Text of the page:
Land-use change continues at an alarming rate in sub-Saharan Africa adversely affecting ecosystem services provided by soil. These impacts are greatly understudied, especially in biodiversity rich mountains in East Africa. The objectives of this study were to: conduct a biophysical baseline of soil and land health; assess the effects of cultivation on soil organic carbon (SOC); and develop a map of SOC at high resolution to enable farm-scale targeting of management interventions. Biophysical field surveys were conducted in a 100 km2 landscape near Lushoto, Tanzania, with composite soil samples collected from 160 sampling plots. Soil erosion prevalence was scored, trees were counted, and current and historic land use was recorded at each plot. The results of the study showed a decline in SOC as a result of cultivation, with cultivated plots (n = 105) having mean topsoil OC of 30.6 g kg−1, while semi-natural plots (n = 55) had 71 g OC kg−1 in topsoil. Cultivated areas were also less variable in SOC than semi-natural systems. Prediction models were developed for the mapping of SOC based on RapidEye remote sensing data for January 2014, with good model performance (RMSEPcal = 8.0 g kg−1; RMSEPval = 10.5 g kg−1) and a SOC map was generated for the study. Interventions will need to focus on practices that increase SOC in order to enhance productivity and resilience of the farming system, in general. The high-resolution maps can be used to spatially target interventions as well as for monitoring of changes in SOC.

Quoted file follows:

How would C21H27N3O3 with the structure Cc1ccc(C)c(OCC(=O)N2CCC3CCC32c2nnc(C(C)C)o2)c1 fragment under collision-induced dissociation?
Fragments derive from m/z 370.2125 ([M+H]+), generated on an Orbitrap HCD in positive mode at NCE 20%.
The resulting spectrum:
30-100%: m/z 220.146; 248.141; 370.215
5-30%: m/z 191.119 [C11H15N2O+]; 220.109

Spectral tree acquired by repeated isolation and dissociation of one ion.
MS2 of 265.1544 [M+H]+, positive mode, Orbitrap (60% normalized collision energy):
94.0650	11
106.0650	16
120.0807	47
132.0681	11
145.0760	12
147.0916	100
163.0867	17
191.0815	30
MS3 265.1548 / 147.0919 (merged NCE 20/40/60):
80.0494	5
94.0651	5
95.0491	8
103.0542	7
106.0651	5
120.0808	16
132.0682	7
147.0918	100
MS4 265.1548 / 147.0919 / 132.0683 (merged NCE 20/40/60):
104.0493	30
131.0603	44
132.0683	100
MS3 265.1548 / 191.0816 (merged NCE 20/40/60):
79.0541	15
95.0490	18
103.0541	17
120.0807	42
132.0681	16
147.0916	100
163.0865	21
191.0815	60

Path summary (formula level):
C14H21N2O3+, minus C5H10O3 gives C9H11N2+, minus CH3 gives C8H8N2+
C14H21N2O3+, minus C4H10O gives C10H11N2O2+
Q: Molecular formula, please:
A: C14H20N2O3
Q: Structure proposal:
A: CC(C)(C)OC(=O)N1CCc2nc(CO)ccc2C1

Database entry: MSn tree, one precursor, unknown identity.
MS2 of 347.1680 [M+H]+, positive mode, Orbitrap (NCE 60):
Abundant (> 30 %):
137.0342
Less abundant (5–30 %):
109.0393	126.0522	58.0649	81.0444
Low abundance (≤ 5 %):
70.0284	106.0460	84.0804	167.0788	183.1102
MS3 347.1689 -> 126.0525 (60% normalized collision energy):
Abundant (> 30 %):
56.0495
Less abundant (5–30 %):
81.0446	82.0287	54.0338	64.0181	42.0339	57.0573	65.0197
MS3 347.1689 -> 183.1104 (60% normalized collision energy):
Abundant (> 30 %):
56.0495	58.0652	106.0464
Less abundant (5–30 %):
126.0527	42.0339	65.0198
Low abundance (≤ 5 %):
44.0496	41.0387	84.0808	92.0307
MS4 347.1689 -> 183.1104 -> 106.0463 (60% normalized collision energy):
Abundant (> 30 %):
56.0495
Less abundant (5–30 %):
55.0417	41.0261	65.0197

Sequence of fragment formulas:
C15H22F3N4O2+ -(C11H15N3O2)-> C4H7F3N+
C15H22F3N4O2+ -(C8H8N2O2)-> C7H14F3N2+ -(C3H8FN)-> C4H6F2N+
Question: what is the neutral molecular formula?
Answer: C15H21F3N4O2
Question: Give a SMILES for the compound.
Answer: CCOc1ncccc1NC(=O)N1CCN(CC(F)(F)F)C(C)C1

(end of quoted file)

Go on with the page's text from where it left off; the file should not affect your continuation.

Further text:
Bibliographical noteFunding Information:
The fieldwork and soil analysis for the samples were funded by the CGIAR Research Program, Climate Change, Agriculture and Food Security (CCAFS). Additional data analysis efforts were made possible with funding from the International Fund for Agricultural Development (IFAD). A special thanks to Scholastica Morrison and the soil processing team in Arusha, Tanzania as well as the entire staff of the ICRAF Soil and Plant Spectroscopy Laboratory in Nairobi, Kenya. Finally, special acknowledgements are extended to Maafaka Ravelona, Phillip Kimeli, Swadakati Juma, Moses Kamau, and all of the farmers in the Lushoto district for contributing to field sampling efforts. Thank you also to the CCAFS East Africa office including James Kinyangi, John Recha, and Maren Radeny for their support. Finally, thank you to Peter Läderach, Anton Eitzinger, Jennifer Twyman, Kelvin Shikuku, Beatriz Rodriguez and Caroline Mwongera for their input.
© 2015, The Author(s).
- Cropping diversity
- Land health
- Land-use change